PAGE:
“I worked on IranCell projects from 2012 to 2014,” the person wrote, referring to an Iranian telecom operator. “I went on business trips.”

“I can also confirm,” Mr. Li replied. “Internally, it’s an open secret that Huawei sells to Iran.”

The police arrested Mr. Li on Dec. 16, according to a document from Shenzhen prosecutors. He was initially accused of leaking trade secrets, he said. Mr. Zeng said he was arrested two weeks later on the same accusation.

The three other employees were also in the smaller WeChat group, Mr. Zeng said. He said one was the person who had first spoken up about Iran in the larger group.

When the police took Mr. Zeng back to his Thai hotel, one officer demanded his phone, he recalled. The officer saw that he had been in contact with international news outlets, including The Times, about his colleagues’ arrests.

The officer uttered an expletive, Mr. Zeng said. Did he really have to go to the foreign media? the officer asked.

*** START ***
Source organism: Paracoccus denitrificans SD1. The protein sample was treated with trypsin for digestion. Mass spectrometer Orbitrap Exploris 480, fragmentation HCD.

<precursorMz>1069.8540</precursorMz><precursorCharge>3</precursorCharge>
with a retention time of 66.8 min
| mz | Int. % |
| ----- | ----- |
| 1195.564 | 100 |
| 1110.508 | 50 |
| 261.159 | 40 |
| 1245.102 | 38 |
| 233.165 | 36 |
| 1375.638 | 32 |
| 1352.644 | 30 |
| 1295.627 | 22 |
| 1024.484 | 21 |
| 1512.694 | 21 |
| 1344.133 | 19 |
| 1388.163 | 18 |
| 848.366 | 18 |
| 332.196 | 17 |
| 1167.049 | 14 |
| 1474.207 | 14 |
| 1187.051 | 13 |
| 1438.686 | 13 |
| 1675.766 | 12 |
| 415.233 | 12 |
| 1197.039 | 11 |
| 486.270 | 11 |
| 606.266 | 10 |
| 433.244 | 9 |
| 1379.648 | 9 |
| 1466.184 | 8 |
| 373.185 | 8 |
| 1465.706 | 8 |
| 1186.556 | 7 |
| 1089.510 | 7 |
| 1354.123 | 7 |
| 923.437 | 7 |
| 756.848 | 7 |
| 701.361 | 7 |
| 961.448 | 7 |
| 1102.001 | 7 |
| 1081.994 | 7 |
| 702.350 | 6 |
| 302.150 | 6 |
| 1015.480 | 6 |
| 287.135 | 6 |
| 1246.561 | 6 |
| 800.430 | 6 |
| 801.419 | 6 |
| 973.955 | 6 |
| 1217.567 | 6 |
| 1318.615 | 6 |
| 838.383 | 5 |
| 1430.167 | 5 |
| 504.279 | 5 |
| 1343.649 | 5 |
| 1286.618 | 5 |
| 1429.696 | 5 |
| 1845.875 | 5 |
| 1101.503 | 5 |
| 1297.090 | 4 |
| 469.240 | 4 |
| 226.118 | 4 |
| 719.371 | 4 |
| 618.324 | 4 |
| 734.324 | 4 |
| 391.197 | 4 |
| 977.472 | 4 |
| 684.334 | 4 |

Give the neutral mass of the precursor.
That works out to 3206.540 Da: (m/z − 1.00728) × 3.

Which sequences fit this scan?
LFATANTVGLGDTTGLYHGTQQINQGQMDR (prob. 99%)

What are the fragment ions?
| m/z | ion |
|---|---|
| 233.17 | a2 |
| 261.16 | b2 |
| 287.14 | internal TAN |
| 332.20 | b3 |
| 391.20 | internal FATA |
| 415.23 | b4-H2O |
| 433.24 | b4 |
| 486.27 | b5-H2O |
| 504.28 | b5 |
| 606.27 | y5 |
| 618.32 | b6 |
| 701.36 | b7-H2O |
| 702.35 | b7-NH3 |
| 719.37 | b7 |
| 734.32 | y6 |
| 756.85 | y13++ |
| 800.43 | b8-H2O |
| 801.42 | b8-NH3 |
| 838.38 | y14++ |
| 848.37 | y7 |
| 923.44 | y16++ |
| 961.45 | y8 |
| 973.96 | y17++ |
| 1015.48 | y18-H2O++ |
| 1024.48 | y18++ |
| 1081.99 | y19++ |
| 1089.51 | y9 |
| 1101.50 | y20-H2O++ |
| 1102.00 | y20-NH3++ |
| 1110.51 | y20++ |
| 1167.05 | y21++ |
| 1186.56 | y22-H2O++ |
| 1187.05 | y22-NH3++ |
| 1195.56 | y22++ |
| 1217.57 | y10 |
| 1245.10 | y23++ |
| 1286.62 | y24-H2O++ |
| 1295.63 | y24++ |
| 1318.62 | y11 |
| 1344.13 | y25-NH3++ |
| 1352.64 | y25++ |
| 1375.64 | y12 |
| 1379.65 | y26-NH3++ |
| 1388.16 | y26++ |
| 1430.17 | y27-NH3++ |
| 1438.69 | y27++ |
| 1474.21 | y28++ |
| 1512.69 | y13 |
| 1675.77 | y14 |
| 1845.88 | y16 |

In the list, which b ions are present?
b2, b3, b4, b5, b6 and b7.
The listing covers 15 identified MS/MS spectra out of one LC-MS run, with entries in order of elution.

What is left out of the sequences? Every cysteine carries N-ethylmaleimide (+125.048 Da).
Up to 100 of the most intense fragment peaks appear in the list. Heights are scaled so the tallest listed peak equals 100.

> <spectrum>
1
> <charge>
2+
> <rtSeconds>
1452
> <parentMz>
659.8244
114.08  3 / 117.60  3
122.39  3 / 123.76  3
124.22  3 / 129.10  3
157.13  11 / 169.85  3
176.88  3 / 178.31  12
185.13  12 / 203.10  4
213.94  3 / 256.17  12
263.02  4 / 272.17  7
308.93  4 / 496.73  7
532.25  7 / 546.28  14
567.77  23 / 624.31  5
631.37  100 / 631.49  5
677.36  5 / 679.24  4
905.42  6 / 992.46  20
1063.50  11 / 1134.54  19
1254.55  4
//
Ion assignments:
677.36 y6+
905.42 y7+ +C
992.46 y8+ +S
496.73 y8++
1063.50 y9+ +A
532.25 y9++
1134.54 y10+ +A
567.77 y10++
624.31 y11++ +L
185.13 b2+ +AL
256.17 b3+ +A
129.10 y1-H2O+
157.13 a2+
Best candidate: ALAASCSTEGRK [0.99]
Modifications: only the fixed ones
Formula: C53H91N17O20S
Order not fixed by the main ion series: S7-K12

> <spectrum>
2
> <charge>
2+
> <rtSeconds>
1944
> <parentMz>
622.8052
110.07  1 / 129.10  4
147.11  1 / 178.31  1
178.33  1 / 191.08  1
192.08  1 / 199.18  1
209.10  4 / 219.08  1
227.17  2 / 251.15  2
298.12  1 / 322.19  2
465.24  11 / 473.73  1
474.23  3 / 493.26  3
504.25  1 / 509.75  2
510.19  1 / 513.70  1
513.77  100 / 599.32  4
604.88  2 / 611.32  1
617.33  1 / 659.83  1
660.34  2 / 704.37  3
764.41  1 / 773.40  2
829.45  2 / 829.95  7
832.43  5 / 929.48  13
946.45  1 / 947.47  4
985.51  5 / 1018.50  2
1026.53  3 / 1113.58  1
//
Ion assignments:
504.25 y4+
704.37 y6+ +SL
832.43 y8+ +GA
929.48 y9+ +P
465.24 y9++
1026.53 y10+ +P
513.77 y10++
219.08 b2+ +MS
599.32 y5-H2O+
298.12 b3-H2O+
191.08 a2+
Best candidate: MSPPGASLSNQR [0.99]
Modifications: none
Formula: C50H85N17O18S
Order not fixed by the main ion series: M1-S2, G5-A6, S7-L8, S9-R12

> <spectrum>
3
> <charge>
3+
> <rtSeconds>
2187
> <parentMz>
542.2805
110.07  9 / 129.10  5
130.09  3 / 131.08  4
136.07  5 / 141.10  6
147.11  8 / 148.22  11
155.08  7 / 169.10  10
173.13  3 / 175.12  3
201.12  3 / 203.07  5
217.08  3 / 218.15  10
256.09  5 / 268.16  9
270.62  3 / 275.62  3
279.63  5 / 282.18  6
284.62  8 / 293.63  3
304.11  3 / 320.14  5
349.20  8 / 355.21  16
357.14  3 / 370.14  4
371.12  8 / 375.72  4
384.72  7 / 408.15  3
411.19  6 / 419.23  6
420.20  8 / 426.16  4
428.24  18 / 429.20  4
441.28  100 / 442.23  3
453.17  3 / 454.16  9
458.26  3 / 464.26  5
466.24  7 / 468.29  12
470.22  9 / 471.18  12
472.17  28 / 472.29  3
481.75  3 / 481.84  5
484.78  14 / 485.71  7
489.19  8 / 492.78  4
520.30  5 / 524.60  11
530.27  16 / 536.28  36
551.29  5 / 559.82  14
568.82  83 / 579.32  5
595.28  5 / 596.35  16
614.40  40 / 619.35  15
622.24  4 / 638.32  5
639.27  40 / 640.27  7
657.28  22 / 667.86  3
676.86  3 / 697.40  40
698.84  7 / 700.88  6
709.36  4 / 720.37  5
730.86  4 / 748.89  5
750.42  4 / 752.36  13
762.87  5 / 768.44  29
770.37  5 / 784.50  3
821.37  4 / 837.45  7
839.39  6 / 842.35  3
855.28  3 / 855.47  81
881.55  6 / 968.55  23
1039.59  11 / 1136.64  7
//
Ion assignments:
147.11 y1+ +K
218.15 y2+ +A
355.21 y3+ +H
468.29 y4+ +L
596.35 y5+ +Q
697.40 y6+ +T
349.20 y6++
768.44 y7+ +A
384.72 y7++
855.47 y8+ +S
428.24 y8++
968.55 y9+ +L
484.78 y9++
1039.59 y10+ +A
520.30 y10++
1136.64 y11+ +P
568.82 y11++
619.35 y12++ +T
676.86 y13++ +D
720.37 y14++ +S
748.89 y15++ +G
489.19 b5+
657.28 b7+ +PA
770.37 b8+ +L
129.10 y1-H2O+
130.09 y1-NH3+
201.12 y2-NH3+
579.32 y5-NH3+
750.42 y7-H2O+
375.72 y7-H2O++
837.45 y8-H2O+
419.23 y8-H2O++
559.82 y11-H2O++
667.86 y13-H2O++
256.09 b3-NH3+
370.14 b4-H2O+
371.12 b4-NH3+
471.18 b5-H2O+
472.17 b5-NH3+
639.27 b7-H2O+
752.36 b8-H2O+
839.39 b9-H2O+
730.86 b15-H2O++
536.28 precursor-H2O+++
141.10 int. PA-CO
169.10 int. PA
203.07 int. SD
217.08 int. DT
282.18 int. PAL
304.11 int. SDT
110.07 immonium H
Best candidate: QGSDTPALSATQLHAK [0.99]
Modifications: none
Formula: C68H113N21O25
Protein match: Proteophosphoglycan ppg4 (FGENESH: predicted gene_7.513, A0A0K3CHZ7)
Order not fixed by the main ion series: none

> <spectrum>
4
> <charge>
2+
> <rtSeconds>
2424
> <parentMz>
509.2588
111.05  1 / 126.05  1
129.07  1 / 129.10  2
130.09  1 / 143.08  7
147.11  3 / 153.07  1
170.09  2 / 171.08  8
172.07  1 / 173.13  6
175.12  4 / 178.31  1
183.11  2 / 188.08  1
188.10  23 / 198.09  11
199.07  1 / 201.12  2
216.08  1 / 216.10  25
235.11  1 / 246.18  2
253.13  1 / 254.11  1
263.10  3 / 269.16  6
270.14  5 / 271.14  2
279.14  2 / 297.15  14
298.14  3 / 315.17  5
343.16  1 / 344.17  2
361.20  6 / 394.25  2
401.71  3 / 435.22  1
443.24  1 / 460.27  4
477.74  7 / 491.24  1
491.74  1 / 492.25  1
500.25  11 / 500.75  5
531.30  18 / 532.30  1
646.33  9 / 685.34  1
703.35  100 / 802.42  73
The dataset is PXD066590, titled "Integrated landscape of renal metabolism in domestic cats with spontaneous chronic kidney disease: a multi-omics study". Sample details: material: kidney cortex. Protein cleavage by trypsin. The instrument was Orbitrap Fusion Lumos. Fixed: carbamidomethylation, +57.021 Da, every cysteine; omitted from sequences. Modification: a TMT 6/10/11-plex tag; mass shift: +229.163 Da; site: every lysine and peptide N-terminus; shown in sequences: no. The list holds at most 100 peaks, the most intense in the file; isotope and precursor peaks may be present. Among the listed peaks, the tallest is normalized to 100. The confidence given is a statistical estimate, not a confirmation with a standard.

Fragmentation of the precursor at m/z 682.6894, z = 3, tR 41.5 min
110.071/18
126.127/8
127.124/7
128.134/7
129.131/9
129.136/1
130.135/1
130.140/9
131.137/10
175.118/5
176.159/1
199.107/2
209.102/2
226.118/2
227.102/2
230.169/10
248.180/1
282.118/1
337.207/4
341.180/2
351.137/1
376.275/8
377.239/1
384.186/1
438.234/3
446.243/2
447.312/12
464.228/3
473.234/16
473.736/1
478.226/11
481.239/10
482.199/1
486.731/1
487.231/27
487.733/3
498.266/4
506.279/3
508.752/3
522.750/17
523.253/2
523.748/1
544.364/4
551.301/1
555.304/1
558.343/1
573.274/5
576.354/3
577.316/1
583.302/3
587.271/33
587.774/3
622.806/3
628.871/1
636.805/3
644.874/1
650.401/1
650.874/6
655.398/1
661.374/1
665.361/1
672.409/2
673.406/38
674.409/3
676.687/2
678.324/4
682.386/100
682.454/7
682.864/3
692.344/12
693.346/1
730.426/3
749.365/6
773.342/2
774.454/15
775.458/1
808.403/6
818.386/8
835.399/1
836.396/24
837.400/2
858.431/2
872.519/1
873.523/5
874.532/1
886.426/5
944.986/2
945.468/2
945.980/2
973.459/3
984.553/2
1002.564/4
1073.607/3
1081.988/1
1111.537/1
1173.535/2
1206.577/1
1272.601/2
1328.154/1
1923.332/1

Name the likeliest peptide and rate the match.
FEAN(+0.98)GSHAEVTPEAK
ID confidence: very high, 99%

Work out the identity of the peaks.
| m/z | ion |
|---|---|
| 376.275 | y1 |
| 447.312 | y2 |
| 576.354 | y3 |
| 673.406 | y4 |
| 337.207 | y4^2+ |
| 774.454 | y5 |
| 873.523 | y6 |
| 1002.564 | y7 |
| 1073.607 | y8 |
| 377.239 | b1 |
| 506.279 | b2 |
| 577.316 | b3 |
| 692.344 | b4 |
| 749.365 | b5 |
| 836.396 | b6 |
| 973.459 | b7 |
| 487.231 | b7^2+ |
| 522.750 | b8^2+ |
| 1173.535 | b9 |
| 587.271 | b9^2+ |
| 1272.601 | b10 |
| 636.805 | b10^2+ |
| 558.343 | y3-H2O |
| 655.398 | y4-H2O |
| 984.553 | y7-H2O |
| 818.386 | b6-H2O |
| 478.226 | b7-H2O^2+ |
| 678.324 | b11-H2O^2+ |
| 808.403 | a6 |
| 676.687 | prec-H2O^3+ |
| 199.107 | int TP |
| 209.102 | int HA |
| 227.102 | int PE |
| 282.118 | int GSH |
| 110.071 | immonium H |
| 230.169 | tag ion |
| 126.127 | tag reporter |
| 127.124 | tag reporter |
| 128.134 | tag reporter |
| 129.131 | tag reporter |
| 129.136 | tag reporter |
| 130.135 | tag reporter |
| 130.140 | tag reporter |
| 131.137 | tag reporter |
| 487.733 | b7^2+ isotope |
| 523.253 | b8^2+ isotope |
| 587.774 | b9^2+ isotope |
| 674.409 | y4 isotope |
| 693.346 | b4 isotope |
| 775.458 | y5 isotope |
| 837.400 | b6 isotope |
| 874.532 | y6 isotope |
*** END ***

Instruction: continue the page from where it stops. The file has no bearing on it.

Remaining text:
Mr. Zeng said his damp cell in Shenzhen had held more than 30 detainees. Only at midday would it get some sunlight, on a patch of wall near the toilet. They would crowd around, basking in the warmth and holding their noses.

After Mr. Zeng had spent a few weeks in detention, the police changed the accusation against him to fraud, he said. He denied wrongdoing, and in March 2019, he was released. But he said the police had first made him write a statement promising that he would not publicly go against Huawei’s company line on Iran or be manipulated by foreign forces with ulterior motives, a reference to the international news media.

The accusation against Mr. Li ended up being extortion. He was freed in August with no charges.

“China is still some distance away from having rule of law,” he said.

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Pro-Iran accounts blamed the US for the coronavirus in latest social media disinformation campaign